• Leverage the Manufacturing Extension Partnership network, to promote the adoption of best practice methods and technologies for reducing energy consumption in manufacturing and in buildings.
  • Innovations for 21st Century U.S. Manufacturing (+$10 million)
    • Develop new measurement methods and performance-based standards to improve additive manufacturing systems and other rapid prototyping systems for quick turn-around, small-batch production of complex, customized products.
    • Provide the measurement tools and capabilities necessary to develop and apply robotic technologies that are “smarter,” more flexible, and better able to operate safely and effectively in less structured environments, to facilitate mass customization in manufacturing processes.
    • Develop, validate, and disseminate new scalable techniques and processes to safely and efficiently generate, handle, and assemble nanostructured materials and devices.
    • Collaborate with industry on development of methods and tools to monitor top-down and bottom-up nanomanufacturing processes in real time.
  • Expand the Hollings Manufacturing Extension Partnership (+$4.64 million, FY 2011 total is $129.7 million) program to expedite and facilitate adoption of technological innovations by smaller U.S. manufacturers, especially clean technologies and processes that improve manufacturers’ competitive position.
  • Expand the Technology Innovation Program (+$10 million, FY 2011 total is $79.9 million) to motivate and expedite R&D for the development of advanced, disruptive technologies that enable, for example, accelerated development of next-generation, high-performance processes and materials and in areas such as nanomanufacturing.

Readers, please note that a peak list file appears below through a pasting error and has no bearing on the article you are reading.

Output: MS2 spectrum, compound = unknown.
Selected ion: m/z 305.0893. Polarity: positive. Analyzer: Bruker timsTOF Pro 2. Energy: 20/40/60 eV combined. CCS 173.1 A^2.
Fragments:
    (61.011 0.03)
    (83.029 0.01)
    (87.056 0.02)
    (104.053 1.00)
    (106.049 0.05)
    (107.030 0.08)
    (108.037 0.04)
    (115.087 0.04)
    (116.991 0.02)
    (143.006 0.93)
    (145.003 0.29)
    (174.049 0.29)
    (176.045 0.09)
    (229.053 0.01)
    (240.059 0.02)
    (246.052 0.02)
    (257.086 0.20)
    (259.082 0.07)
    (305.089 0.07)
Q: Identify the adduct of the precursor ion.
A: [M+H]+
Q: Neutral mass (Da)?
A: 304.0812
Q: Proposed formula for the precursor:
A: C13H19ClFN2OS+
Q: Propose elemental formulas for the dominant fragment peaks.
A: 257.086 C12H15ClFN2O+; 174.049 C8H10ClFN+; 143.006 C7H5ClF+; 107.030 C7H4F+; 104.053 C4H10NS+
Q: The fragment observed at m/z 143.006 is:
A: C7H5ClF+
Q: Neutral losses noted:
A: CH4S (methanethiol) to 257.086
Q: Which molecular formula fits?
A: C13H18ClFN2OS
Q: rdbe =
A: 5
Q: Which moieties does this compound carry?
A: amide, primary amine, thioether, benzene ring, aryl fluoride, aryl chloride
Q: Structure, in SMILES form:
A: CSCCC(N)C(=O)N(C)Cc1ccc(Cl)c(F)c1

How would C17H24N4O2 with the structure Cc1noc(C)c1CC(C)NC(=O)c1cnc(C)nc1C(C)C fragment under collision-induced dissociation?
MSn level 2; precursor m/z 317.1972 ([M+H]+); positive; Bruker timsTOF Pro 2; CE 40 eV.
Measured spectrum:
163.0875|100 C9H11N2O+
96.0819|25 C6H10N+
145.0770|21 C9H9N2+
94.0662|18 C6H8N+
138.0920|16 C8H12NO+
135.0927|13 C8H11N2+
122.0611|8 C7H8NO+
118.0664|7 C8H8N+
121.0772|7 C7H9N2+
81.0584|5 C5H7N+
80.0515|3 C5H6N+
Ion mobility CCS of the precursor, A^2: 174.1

Expected Impacts

Benefits and impacts expected to result from the proposed initiatives and programmatic increases include:

  • U.S. manufacturers adopt a widely accepted set of sustainability metrics and achieve a leadership position in the development, design, and application or production of competitive, environmentally sustainable processes and products.
  • New and improved industry-consensus standards and building-performance codes are adopted and implemented, yielding significant reductions in the energy use and environmental impact of buildings.
  • State-of-the-art contributions toward improving the competitiveness and sustainability of the U.S. manufacturing sector.
  • Accelerated adoption of advanced and clean technologies into manufactured products.
  • Improvement in the competitive position of U.S. manufacturers because of reduced environmental costs and development of new environmentally focused products.
  • U.S. manufacturers increase their competitive capability to produce high-value-added, knowledge-intensive products and respond to new market opportunities.

1 IHS Global Insight, “Revised Forecast Advances Date of China Becoming the Preeminent Global Manufacturer,” Aug. 12, 2008.
2 Executive Office of the President, A Framework for Revitalizing American Manufacturing, Dec. 2009.
3 The National Academies, Real Prospects for Energy Efficiency in the United States, Report in Brief, The National Academy of Sciences, 2009.
4 Executive Office of the President, A Framework for Revitalizing American Manufacturing, Dec. 2009.
5 Executive Office of the President, A Strategy for American Innovation: Driving Towards Sustainable Growth and Quality Jobs, Sept. 2009.